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Types of Gun Sights: The Most Common & Right One For You

Alice Jones Webb | Updated February 23, 2024 | Why You Should Trust Us | How We Earn Money
Rows of different sights on a wooden table

I know how important it is to find the right type of gun sight. 

If you choose the wrong one, all you’ll be getting is poor accuracy and misses when it counts. 

But don’t sweat it. 

Here, I’ll be going over every type of gun sight you’ll come across on the market and what each of them excels at. 

In no time, you’ll know which ones are right for you and which ones you don’t need to waste time thinking about.

For specific scope recommendations after reading this see our post on the best holographic sights of 2024.

Key Takeaways

  • Selecting the right gun sight is absolutely important, but the common choice for most people might not be the right one for you.
  • Each gun sight is designed with a specific purpose and shooting style in mind.
  • Choose the right gun sight for your preferences and shooting needs.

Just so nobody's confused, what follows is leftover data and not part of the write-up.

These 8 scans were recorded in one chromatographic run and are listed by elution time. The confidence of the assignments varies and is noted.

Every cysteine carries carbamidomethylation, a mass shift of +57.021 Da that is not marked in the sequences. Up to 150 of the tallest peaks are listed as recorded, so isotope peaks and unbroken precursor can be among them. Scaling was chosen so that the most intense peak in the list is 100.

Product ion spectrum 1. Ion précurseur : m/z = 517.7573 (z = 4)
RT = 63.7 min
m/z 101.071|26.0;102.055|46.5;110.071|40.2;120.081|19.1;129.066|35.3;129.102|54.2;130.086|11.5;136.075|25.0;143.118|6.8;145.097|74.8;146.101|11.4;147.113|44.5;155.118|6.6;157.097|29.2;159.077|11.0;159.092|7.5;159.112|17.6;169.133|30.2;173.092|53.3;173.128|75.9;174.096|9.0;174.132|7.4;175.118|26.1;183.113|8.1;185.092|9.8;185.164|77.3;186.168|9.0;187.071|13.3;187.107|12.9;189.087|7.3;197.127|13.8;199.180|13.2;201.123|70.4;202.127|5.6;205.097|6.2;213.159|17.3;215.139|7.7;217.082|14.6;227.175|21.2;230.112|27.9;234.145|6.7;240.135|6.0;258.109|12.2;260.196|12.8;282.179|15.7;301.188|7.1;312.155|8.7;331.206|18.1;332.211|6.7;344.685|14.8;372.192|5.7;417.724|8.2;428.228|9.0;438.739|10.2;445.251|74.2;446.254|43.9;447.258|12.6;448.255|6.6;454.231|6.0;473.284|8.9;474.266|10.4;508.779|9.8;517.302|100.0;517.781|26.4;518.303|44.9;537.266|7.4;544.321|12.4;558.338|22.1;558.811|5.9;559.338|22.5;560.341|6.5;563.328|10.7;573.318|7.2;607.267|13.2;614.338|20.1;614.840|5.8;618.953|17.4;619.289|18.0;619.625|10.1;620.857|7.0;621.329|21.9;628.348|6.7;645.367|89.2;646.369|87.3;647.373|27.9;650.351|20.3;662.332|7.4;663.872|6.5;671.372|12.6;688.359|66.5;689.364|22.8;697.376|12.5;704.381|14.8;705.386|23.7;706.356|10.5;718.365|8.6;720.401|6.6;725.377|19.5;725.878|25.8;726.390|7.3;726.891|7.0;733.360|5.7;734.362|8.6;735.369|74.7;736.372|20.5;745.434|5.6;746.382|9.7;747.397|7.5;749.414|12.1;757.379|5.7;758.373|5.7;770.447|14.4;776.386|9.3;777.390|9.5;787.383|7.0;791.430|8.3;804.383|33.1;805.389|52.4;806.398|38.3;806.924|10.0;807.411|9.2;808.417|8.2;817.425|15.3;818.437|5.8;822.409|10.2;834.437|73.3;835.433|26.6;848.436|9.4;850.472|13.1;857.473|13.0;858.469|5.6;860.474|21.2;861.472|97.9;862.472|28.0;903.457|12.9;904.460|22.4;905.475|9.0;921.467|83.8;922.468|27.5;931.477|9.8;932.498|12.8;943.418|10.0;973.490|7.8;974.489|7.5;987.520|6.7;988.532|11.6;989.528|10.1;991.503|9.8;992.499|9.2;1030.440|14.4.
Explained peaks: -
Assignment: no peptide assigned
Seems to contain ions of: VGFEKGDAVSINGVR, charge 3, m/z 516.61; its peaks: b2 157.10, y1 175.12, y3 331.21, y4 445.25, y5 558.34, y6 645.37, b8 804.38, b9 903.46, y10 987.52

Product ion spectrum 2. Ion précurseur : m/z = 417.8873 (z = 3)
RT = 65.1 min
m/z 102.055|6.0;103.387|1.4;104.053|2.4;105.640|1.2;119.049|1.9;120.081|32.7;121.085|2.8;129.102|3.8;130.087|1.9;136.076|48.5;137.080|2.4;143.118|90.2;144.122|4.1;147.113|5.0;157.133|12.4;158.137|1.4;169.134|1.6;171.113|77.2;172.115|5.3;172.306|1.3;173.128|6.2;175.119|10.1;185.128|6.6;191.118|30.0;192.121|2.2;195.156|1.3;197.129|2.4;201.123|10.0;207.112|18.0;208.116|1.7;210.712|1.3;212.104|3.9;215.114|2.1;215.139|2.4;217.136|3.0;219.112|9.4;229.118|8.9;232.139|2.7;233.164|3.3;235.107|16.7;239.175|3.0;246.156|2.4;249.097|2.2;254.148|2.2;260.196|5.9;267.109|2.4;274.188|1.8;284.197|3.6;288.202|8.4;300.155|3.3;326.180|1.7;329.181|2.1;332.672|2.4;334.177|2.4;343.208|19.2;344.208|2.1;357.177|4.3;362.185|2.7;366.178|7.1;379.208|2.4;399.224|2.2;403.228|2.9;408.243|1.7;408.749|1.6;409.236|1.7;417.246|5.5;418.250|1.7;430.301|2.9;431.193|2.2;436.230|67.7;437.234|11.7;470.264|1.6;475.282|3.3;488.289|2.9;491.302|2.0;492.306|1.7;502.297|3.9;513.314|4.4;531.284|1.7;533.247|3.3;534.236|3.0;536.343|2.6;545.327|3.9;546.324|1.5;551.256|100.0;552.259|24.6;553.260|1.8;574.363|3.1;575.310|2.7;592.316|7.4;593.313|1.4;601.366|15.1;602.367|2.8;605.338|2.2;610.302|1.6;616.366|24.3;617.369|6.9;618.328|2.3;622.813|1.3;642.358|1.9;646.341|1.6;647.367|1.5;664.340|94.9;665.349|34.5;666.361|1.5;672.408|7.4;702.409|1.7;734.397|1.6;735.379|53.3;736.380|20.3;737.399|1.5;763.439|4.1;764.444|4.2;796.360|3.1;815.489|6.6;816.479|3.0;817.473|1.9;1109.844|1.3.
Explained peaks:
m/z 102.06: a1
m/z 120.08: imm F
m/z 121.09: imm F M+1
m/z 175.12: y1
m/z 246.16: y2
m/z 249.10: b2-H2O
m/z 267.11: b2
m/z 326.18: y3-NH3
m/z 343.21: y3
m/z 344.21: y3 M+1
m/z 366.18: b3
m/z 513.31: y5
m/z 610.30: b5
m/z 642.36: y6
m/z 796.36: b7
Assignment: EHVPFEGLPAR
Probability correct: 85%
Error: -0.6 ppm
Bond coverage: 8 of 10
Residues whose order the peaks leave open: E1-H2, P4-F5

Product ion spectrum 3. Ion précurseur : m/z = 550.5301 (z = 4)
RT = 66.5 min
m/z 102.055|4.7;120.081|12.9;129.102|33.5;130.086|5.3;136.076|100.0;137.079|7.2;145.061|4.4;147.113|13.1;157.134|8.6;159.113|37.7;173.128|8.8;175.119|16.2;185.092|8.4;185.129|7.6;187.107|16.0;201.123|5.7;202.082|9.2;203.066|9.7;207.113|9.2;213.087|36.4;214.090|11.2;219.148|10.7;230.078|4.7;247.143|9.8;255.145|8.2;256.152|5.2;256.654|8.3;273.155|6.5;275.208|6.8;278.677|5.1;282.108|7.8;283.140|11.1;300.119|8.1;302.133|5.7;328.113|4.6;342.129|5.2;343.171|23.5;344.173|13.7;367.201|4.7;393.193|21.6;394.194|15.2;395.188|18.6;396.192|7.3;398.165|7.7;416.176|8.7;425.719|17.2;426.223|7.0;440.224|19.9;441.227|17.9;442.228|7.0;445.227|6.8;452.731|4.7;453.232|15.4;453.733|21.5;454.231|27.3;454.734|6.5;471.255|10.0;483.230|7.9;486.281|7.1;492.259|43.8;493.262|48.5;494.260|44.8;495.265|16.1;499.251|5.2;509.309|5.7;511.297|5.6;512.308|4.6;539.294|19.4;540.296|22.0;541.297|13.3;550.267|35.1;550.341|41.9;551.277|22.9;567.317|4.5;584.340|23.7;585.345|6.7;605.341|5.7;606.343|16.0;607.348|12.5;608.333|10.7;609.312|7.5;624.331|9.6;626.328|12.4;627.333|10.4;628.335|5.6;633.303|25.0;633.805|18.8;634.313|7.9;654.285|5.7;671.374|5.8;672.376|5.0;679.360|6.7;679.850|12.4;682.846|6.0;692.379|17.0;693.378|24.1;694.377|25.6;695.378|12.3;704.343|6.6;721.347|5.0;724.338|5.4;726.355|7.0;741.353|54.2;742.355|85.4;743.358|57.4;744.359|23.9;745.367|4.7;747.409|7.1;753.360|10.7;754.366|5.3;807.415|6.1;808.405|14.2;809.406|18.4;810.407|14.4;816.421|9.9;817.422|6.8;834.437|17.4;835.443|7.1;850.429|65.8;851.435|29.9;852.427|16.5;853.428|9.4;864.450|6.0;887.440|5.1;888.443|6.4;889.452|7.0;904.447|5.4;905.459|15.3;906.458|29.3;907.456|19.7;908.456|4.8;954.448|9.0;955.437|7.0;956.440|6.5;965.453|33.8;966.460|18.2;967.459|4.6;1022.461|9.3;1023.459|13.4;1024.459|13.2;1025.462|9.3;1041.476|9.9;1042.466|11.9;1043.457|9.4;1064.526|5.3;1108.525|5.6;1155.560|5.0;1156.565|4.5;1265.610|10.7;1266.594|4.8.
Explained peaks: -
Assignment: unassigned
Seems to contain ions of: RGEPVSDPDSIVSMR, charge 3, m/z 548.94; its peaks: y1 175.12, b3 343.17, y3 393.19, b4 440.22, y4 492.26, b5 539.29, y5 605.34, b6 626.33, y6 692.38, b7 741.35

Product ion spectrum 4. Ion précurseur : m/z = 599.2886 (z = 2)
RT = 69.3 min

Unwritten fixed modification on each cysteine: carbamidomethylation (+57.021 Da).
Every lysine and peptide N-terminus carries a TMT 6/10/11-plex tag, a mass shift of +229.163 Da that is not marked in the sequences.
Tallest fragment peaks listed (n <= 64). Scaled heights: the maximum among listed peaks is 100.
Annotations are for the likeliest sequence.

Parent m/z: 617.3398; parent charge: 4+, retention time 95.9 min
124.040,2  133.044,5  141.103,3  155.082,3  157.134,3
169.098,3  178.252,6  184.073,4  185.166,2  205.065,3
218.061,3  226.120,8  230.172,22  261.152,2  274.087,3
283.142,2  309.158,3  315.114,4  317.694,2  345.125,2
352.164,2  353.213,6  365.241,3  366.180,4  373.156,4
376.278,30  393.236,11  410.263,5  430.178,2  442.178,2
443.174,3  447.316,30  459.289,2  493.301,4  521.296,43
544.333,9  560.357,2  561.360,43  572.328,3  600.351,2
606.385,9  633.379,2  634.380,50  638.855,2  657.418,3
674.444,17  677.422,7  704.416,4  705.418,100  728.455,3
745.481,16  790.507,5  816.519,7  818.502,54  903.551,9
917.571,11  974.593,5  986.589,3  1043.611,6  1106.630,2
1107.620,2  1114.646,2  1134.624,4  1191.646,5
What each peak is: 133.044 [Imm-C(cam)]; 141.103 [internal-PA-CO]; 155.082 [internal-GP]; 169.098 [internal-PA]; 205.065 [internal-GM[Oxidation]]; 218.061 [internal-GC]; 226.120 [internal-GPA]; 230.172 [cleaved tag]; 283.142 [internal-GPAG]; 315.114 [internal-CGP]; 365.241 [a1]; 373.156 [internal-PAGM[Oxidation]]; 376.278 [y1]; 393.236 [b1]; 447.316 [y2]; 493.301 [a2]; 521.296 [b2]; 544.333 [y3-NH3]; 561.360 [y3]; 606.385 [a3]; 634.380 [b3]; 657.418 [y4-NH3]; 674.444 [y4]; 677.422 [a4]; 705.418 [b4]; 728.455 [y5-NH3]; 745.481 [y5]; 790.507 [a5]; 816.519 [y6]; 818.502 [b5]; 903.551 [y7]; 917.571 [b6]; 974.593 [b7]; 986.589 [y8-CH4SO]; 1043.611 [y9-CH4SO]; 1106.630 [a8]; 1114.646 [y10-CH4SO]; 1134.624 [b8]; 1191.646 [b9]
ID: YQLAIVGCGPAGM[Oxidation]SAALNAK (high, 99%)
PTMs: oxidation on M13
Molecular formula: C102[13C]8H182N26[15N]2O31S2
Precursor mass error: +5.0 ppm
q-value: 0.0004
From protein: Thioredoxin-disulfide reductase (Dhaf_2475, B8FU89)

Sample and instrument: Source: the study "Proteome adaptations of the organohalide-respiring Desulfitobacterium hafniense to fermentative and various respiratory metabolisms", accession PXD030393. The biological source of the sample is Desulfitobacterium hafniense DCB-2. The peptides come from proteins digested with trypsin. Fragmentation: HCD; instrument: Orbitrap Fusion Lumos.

The Different Types of Gun Sights

Open Sights/Iron Sights

A person holding a pistol with iron sights

I find iron sights – also known as open sights – to be the most basic type of gun sight. It’s also the most common. They usually consist of a front post and a rear notch, which you align to aim at your target. 

I particularly like the increased sight picture you get with these sights, but wind corrections and precise alignment can be challenging.

Iron sights, while simple, require practice to master them.

Peep Sights

Peep sights on a gun

Peep sights are another variation of iron sights. What you’d do is look through a small hole in the rear sight and center the front sight on the target. The sight radius is longer in peep sights, which helps improve accuracy.

Fiber Optic Sights

Fiber optic sights use brightly colored fibers to create a visible sight picture. I find these helpful in low-light situations, although they do not glow like tritium does.

That said, these sights work great for fast target acquisition, are superior to iron sights in accuracy (even at longer ranges), and work better in bright light than night sights.